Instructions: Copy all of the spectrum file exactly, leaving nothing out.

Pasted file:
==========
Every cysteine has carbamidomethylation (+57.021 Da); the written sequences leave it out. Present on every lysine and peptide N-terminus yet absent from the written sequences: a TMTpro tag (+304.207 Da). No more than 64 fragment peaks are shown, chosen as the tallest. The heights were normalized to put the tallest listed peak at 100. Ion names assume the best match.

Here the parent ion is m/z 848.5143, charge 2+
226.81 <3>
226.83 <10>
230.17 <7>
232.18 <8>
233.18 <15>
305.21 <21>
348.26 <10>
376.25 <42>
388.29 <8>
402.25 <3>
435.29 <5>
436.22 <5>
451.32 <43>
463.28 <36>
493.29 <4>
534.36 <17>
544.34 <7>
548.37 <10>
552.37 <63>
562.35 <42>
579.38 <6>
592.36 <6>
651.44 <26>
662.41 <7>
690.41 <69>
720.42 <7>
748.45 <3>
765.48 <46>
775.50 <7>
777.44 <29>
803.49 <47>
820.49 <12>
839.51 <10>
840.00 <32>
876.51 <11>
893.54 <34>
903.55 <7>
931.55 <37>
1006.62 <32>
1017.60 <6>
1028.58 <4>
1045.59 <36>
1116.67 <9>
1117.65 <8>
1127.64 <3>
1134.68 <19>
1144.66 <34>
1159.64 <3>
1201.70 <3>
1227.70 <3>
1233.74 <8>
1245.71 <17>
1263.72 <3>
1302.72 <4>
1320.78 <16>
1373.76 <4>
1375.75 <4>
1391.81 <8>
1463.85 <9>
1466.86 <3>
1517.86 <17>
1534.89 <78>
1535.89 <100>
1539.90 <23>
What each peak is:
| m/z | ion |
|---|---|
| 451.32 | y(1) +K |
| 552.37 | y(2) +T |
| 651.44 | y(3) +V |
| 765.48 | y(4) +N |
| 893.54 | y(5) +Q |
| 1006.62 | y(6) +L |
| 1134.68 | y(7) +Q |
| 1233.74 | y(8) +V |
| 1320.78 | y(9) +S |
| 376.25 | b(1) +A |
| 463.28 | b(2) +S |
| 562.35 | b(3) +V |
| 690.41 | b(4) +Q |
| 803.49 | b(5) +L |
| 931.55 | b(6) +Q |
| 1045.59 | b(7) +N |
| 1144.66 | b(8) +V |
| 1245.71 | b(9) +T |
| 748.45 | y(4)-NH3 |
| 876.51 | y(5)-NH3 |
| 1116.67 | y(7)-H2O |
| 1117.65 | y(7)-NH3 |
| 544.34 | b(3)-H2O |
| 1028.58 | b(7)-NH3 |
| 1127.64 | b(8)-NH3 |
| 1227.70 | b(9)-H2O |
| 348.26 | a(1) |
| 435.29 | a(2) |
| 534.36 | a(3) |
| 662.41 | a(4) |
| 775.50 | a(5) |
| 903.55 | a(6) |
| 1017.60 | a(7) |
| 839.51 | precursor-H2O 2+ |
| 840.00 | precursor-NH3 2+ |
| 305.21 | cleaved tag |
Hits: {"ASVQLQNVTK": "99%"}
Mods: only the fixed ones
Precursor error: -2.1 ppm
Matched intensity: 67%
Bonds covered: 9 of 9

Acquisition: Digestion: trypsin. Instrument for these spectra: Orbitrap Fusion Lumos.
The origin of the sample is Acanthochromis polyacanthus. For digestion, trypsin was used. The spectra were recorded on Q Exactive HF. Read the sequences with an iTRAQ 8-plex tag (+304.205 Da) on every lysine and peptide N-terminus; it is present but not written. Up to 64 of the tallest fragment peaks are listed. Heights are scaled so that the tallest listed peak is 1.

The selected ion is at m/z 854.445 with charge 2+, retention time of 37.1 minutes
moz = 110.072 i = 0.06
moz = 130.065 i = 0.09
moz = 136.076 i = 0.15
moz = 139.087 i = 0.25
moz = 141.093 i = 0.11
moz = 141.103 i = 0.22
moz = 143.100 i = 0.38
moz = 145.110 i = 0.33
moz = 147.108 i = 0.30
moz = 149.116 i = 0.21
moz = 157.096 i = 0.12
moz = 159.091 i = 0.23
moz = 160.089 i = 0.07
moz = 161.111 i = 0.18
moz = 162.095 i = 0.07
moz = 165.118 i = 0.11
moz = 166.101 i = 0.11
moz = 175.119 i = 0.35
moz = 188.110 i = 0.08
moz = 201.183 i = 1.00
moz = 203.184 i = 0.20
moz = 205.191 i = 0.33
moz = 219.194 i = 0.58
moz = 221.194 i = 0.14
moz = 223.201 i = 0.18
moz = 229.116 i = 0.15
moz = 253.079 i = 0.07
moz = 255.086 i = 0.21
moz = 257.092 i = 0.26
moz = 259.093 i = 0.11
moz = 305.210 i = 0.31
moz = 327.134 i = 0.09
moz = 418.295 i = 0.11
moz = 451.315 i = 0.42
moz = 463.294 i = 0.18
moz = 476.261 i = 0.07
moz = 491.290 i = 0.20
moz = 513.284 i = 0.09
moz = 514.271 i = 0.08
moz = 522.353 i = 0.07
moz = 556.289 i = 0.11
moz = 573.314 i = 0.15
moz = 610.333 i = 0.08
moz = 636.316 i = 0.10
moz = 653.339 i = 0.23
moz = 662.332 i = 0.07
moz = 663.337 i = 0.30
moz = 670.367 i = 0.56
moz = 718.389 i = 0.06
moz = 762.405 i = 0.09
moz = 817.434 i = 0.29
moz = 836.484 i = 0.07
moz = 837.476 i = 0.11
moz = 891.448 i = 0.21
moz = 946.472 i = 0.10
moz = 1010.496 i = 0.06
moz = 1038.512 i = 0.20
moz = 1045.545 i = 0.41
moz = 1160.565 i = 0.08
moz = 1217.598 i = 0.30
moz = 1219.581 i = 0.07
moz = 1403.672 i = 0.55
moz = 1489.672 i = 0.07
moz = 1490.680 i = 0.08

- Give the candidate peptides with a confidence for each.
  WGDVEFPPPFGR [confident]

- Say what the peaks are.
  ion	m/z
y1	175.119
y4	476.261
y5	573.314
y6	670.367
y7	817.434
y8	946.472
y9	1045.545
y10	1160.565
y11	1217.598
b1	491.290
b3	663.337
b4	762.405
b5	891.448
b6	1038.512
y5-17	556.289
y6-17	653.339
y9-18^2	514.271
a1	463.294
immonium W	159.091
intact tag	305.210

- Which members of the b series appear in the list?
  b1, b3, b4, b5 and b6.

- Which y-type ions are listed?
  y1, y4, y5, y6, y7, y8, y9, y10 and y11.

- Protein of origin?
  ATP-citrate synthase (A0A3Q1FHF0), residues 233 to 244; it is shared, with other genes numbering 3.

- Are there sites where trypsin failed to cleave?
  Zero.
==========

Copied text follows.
Every cysteine has carbamidomethylation (+57.021 Da); the written sequences leave it out. Present on every lysine and peptide N-terminus yet absent from the written sequences: a TMTpro tag (+304.207 Da). No more than 64 fragment peaks are shown, chosen as the tallest. The heights were normalized to put the tallest listed peak at 100. Ion names assume the best match.

Here the parent ion is m/z 848.5143, charge 2+
226.81 <3>
226.83 <10>
230.17 <7>
232.18 <8>
233.18 <15>
305.21 <21>
348.26 <10>
376.25 <42>
388.29 <8>
402.25 <3>
435.29 <5>
436.22 <5>
451.32 <43>
463.28 <36>
493.29 <4>
534.36 <17>
544.34 <7>
548.37 <10>
552.37 <63>
562.35 <42>
579.38 <6>
592.36 <6>
651.44 <26>
662.41 <7>
690.41 <69>
720.42 <7>
748.45 <3>
765.48 <46>
775.50 <7>
777.44 <29>
803.49 <47>
820.49 <12>
839.51 <10>
840.00 <32>
876.51 <11>
893.54 <34>
903.55 <7>
931.55 <37>
1006.62 <32>
1017.60 <6>
1028.58 <4>
1045.59 <36>
1116.67 <9>
1117.65 <8>
1127.64 <3>
1134.68 <19>
1144.66 <34>
1159.64 <3>
1201.70 <3>
1227.70 <3>
1233.74 <8>
1245.71 <17>
1263.72 <3>
1302.72 <4>
1320.78 <16>
1373.76 <4>
1375.75 <4>
1391.81 <8>
1463.85 <9>
1466.86 <3>
1517.86 <17>
1534.89 <78>
1535.89 <100>
1539.90 <23>
What each peak is:
| m/z | ion |
|---|---|
| 451.32 | y(1) +K |
| 552.37 | y(2) +T |
| 651.44 | y(3) +V |
| 765.48 | y(4) +N |
| 893.54 | y(5) +Q |
| 1006.62 | y(6) +L |
| 1134.68 | y(7) +Q |
| 1233.74 | y(8) +V |
| 1320.78 | y(9) +S |
| 376.25 | b(1) +A |
| 463.28 | b(2) +S |
| 562.35 | b(3) +V |
| 690.41 | b(4) +Q |
| 803.49 | b(5) +L |
| 931.55 | b(6) +Q |
| 1045.59 | b(7) +N |
| 1144.66 | b(8) +V |
| 1245.71 | b(9) +T |
| 748.45 | y(4)-NH3 |
| 876.51 | y(5)-NH3 |
| 1116.67 | y(7)-H2O |
| 1117.65 | y(7)-NH3 |
| 544.34 | b(3)-H2O |
| 1028.58 | b(7)-NH3 |
| 1127.64 | b(8)-NH3 |
| 1227.70 | b(9)-H2O |
| 348.26 | a(1) |
| 435.29 | a(2) |
| 534.36 | a(3) |
| 662.41 | a(4) |
| 775.50 | a(5) |
| 903.55 | a(6) |
| 1017.60 | a(7) |
| 839.51 | precursor-H2O 2+ |
| 840.00 | precursor-NH3 2+ |
| 305.21 | cleaved tag |
Hits: {"ASVQLQNVTK": "99%"}
Mods: only the fixed ones
Precursor error: -2.1 ppm
Matched intensity: 67%
Bonds covered: 9 of 9

Acquisition: Digestion: trypsin. Instrument for these spectra: Orbitrap Fusion Lumos.
The origin of the sample is Acanthochromis polyacanthus. For digestion, trypsin was used. The spectra were recorded on Q Exactive HF. Read the sequences with an iTRAQ 8-plex tag (+304.205 Da) on every lysine and peptide N-terminus; it is present but not written. Up to 64 of the tallest fragment peaks are listed. Heights are scaled so that the tallest listed peak is 1.

The selected ion is at m/z 854.445 with charge 2+, retention time of 37.1 minutes
moz = 110.072 i = 0.06
moz = 130.065 i = 0.09
moz = 136.076 i = 0.15
moz = 139.087 i = 0.25
moz = 141.093 i = 0.11
moz = 141.103 i = 0.22
moz = 143.100 i = 0.38
moz = 145.110 i = 0.33
moz = 147.108 i = 0.30
moz = 149.116 i = 0.21
moz = 157.096 i = 0.12
moz = 159.091 i = 0.23
moz = 160.089 i = 0.07
moz = 161.111 i = 0.18
moz = 162.095 i = 0.07
moz = 165.118 i = 0.11
moz = 166.101 i = 0.11
moz = 175.119 i = 0.35
moz = 188.110 i = 0.08
moz = 201.183 i = 1.00
moz = 203.184 i = 0.20
moz = 205.191 i = 0.33
moz = 219.194 i = 0.58
moz = 221.194 i = 0.14
moz = 223.201 i = 0.18
moz = 229.116 i = 0.15
moz = 253.079 i = 0.07
moz = 255.086 i = 0.21
moz = 257.092 i = 0.26
moz = 259.093 i = 0.11
moz = 305.210 i = 0.31
moz = 327.134 i = 0.09
moz = 418.295 i = 0.11
moz = 451.315 i = 0.42
moz = 463.294 i = 0.18
moz = 476.261 i = 0.07
moz = 491.290 i = 0.20
moz = 513.284 i = 0.09
moz = 514.271 i = 0.08
moz = 522.353 i = 0.07
moz = 556.289 i = 0.11
moz = 573.314 i = 0.15
moz = 610.333 i = 0.08
moz = 636.316 i = 0.10
moz = 653.339 i = 0.23
moz = 662.332 i = 0.07
moz = 663.337 i = 0.30
moz = 670.367 i = 0.56
moz = 718.389 i = 0.06
moz = 762.405 i = 0.09
moz = 817.434 i = 0.29
moz = 836.484 i = 0.07
moz = 837.476 i = 0.11
moz = 891.448 i = 0.21
moz = 946.472 i = 0.10
moz = 1010.496 i = 0.06
moz = 1038.512 i = 0.20
moz = 1045.545 i = 0.41
moz = 1160.565 i = 0.08
moz = 1217.598 i = 0.30
moz = 1219.581 i = 0.07
moz = 1403.672 i = 0.55
moz = 1489.672 i = 0.07
moz = 1490.680 i = 0.08

- Give the candidate peptides with a confidence for each.
  WGDVEFPPPFGR [confident]

- Say what the peaks are.
  ion	m/z
y1	175.119
y4	476.261
y5	573.314
y6	670.367
y7	817.434
y8	946.472
y9	1045.545
y10	1160.565
y11	1217.598
b1	491.290
b3	663.337
b4	762.405
b5	891.448
b6	1038.512
y5-17	556.289
y6-17	653.339
y9-18^2	514.271
a1	463.294
immonium W	159.091
intact tag	305.210

- Which members of the b series appear in the list?
  b1, b3, b4, b5 and b6.

- Which y-type ions are listed?
  y1, y4, y5, y6, y7, y8, y9, y10 and y11.

- Protein of origin?
  ATP-citrate synthase (A0A3Q1FHF0), residues 233 to 244; it is shared, with other genes numbering 3.

- Are there sites where trypsin failed to cleave?
  Zero.